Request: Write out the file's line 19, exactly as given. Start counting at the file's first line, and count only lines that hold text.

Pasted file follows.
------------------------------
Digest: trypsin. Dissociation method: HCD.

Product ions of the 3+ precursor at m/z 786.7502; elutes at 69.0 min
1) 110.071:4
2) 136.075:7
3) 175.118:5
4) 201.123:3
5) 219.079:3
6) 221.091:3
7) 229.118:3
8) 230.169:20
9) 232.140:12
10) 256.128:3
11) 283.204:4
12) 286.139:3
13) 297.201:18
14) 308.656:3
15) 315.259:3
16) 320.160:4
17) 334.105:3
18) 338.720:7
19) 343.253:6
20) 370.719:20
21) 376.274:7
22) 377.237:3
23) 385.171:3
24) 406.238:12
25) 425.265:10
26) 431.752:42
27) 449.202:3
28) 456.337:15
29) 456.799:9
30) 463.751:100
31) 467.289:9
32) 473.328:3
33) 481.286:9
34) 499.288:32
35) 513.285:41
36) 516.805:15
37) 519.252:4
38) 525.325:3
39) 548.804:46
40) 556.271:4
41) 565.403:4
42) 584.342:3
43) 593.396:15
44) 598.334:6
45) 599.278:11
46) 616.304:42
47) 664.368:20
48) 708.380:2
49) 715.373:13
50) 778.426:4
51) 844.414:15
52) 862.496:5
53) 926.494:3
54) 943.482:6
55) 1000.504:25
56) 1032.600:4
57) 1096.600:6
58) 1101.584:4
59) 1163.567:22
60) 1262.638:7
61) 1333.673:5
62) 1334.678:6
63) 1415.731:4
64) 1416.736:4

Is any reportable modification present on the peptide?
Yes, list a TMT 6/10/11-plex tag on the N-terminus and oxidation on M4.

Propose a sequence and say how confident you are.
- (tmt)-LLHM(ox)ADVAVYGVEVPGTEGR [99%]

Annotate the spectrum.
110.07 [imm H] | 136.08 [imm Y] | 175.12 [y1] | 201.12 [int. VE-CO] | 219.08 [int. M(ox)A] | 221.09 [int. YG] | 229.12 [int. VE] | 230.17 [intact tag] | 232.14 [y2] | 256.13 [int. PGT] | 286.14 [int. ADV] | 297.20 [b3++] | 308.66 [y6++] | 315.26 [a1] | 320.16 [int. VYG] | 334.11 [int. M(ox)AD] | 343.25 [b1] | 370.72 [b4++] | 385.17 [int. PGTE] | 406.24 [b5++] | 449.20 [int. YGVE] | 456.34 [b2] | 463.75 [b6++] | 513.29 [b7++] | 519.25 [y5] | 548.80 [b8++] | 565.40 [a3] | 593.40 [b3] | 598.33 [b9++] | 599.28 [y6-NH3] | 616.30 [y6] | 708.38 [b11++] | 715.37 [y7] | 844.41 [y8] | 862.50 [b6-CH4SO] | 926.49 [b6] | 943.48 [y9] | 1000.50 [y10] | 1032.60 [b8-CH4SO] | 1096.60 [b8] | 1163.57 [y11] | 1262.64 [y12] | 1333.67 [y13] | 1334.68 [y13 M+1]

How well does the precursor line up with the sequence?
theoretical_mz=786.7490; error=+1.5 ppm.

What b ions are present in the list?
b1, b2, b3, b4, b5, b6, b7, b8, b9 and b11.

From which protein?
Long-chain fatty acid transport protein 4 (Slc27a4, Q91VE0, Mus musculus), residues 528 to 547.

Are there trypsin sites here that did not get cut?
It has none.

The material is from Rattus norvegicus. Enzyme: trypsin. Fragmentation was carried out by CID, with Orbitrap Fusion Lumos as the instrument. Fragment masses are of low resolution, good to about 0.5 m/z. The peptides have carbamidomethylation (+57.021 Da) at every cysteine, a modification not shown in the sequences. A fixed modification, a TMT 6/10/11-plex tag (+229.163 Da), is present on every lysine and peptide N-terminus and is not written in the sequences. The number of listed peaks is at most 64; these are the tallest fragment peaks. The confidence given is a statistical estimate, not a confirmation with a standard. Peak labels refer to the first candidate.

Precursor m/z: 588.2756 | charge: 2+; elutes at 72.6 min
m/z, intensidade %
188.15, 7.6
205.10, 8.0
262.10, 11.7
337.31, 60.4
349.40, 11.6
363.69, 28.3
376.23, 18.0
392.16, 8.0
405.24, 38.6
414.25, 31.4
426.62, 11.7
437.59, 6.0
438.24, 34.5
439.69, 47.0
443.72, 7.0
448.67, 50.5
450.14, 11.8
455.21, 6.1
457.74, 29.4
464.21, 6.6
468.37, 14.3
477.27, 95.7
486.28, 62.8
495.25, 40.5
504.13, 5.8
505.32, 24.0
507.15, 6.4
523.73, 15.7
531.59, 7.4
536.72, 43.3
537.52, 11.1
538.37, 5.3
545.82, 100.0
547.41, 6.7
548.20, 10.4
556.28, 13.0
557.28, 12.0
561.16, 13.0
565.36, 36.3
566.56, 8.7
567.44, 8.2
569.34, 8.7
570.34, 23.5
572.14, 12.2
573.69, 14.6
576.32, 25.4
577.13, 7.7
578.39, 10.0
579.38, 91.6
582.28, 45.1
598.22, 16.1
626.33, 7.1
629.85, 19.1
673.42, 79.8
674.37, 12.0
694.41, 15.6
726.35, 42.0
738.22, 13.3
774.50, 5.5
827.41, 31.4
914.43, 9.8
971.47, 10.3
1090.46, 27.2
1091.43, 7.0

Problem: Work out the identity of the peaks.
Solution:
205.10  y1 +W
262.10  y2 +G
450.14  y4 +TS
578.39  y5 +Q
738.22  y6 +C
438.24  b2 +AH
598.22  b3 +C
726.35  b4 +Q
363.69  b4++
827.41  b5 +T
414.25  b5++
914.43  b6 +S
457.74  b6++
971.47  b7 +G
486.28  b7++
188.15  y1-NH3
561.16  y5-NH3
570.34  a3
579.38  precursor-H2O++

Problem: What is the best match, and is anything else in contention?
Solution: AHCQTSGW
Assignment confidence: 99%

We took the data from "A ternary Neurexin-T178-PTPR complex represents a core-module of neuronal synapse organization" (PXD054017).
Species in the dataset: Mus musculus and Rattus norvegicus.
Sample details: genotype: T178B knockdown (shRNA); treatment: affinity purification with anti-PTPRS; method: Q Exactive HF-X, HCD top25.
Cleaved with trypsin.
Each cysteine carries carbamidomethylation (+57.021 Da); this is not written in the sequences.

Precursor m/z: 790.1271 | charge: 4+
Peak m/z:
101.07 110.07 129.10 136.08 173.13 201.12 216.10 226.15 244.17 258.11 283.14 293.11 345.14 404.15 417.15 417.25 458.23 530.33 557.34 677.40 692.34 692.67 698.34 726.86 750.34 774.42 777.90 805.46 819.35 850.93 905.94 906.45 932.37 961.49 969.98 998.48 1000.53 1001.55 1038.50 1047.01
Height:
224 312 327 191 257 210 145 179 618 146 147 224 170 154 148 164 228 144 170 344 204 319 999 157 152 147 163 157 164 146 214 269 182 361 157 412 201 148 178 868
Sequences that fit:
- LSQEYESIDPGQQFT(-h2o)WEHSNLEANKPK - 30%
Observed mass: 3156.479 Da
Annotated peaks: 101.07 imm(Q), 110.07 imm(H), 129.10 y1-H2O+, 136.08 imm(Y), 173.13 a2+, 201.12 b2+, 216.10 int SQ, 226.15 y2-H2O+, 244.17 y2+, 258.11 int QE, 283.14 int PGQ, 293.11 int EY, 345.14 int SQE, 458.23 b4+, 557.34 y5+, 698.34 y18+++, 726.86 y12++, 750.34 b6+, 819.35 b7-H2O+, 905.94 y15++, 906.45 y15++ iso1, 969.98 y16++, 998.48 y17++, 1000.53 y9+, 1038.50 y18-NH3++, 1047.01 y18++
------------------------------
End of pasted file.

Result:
17) 334.105:3